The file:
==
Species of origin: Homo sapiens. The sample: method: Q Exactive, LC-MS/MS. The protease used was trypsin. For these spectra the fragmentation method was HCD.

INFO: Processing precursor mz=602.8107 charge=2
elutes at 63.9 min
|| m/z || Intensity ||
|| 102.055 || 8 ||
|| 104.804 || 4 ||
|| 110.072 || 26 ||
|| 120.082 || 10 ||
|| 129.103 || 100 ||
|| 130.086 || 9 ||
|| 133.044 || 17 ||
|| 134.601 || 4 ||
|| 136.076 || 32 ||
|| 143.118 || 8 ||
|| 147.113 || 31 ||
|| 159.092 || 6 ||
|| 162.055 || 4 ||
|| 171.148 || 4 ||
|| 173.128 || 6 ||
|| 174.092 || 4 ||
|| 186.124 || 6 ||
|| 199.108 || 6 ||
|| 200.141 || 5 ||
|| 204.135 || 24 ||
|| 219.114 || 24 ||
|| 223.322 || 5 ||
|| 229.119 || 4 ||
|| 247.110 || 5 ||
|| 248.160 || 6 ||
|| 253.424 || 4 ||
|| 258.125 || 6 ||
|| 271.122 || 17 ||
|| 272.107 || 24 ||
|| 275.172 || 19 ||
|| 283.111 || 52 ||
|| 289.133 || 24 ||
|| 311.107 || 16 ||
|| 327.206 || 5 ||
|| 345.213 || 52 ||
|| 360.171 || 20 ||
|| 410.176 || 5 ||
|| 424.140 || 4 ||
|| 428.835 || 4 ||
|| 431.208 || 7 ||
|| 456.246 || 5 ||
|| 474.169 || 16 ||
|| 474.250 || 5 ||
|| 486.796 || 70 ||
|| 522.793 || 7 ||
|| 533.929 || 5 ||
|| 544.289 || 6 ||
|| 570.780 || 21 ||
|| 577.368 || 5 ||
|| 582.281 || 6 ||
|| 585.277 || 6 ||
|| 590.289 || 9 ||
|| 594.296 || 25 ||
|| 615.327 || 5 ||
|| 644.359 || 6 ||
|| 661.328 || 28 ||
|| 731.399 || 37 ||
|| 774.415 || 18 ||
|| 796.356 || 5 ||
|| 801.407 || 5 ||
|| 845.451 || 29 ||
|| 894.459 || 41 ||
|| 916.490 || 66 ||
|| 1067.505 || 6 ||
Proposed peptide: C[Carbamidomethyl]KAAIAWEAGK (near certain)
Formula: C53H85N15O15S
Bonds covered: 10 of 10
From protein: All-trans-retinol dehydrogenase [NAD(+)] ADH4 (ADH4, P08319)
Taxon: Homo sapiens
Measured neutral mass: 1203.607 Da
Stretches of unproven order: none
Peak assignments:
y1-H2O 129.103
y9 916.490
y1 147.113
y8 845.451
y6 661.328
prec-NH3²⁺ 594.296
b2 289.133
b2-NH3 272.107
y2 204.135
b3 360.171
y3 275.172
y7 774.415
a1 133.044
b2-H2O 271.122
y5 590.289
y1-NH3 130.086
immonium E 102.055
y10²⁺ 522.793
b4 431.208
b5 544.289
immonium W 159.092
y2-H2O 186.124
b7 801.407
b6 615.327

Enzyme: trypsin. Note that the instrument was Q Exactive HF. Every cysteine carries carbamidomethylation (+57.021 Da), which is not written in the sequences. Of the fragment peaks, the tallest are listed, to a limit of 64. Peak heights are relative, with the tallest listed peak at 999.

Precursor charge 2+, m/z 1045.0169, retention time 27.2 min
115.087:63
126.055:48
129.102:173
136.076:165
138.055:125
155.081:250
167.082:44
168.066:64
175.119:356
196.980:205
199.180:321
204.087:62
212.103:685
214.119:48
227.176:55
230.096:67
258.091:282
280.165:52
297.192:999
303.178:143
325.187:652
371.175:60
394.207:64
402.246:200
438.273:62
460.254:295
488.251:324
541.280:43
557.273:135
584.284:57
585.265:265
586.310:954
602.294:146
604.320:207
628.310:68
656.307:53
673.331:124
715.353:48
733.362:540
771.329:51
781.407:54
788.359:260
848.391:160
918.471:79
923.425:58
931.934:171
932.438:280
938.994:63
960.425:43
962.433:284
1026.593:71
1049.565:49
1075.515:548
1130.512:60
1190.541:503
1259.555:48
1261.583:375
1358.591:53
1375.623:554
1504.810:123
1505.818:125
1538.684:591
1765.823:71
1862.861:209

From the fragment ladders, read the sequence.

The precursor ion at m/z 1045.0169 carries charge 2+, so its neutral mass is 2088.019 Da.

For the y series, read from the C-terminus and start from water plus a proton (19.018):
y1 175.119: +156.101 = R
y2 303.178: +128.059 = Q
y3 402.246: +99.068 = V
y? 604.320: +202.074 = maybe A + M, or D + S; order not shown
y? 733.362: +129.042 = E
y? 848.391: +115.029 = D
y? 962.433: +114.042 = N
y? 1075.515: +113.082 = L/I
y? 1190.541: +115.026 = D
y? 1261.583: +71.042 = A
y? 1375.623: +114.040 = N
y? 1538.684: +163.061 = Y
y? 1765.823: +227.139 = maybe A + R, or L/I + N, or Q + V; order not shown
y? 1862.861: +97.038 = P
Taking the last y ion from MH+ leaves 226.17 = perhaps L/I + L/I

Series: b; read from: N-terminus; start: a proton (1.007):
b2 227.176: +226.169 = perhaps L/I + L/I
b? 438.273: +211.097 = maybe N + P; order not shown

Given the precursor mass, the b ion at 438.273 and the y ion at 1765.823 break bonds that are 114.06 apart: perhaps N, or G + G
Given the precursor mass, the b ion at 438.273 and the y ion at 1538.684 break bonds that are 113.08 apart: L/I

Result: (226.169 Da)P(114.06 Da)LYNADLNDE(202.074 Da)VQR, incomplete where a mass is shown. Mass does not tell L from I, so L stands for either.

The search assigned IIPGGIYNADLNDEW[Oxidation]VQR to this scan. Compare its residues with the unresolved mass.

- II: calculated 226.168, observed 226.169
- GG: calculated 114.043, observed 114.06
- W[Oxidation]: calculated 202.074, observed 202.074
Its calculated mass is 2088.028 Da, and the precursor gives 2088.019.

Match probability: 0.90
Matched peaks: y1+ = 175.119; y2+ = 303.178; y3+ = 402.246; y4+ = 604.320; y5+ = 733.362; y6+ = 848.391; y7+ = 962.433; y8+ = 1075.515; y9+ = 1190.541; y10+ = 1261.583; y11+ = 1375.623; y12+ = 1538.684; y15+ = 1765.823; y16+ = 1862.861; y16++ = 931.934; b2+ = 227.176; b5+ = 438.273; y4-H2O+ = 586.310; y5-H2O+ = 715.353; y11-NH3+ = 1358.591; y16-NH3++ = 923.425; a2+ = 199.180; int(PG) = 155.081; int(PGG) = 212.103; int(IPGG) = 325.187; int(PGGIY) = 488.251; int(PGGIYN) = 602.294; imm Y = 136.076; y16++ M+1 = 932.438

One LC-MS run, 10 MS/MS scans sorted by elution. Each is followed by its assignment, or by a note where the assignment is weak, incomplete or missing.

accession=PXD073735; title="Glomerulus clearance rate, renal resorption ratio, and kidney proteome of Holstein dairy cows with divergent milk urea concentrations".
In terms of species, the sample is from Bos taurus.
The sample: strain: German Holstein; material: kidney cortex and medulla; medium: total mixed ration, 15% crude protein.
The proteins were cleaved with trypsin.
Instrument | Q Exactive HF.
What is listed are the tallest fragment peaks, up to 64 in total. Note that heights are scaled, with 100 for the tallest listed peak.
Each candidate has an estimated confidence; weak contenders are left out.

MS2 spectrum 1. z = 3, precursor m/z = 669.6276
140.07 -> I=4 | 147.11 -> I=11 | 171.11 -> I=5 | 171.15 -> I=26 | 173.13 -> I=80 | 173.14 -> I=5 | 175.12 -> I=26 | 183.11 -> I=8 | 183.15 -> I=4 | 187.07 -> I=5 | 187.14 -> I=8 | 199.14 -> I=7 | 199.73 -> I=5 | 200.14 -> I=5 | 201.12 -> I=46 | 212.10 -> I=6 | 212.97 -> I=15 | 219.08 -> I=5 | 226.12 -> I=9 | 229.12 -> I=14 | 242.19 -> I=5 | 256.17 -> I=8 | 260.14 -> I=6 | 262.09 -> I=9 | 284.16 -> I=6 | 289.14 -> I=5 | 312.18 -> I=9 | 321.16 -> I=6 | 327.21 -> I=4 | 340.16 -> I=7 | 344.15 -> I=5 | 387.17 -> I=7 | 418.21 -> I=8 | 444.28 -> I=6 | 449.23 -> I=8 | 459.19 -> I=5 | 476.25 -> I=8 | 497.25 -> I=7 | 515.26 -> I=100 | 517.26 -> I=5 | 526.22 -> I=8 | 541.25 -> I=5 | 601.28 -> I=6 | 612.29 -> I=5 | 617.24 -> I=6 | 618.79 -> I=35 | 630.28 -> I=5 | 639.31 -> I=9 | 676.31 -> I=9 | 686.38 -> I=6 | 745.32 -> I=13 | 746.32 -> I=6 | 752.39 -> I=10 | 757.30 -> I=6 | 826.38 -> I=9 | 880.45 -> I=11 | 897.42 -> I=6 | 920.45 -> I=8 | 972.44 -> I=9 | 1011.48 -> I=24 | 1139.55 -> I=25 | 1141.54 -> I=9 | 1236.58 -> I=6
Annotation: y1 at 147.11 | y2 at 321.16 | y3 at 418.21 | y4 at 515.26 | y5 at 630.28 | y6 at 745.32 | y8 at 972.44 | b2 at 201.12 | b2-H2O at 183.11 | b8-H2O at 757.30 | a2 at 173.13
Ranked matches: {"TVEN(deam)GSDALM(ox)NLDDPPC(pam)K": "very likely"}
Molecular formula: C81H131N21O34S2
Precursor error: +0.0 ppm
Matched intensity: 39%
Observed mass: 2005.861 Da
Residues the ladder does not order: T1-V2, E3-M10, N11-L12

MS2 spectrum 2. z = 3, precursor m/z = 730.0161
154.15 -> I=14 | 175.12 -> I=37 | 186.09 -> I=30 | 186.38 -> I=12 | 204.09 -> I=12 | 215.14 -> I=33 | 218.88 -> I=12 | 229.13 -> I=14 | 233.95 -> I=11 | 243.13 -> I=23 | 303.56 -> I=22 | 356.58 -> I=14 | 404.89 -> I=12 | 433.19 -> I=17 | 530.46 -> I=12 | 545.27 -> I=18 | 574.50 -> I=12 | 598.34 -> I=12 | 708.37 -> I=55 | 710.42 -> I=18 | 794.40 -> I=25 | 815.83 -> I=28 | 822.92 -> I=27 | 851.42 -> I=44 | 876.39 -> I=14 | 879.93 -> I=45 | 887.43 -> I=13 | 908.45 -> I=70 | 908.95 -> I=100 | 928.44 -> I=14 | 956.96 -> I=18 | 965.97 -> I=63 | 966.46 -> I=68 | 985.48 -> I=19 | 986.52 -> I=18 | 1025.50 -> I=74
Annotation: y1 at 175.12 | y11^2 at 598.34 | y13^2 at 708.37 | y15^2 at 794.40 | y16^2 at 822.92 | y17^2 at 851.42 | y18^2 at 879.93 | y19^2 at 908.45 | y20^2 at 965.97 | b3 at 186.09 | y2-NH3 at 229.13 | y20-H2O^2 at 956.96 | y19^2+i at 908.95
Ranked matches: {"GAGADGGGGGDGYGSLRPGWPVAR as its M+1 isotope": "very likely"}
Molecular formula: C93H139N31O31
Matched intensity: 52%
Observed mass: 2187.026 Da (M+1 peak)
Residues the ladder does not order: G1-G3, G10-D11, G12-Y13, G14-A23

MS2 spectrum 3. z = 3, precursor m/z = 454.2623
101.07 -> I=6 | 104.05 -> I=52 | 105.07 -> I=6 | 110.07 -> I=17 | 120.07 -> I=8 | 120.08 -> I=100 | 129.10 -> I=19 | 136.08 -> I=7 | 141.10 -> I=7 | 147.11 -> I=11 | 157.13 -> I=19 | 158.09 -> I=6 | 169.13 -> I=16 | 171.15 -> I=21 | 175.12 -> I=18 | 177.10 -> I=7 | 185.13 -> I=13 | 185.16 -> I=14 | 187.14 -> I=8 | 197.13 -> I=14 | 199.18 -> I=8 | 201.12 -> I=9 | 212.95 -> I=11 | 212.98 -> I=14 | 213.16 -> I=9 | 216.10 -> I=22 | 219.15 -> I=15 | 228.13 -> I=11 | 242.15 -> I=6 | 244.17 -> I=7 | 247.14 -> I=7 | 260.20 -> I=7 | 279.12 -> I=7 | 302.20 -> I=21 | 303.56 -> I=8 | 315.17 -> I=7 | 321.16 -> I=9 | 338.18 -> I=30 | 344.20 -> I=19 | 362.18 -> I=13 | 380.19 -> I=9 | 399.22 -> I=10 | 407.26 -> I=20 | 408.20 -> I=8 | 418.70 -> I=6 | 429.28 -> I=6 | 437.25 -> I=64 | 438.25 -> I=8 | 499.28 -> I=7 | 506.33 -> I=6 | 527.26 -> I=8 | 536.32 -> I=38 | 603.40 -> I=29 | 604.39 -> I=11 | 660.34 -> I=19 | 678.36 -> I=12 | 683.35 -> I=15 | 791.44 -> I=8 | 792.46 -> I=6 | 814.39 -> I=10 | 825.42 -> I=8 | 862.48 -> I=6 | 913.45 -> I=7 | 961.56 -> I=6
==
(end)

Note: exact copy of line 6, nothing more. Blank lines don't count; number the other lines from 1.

|| 104.804 || 4 ||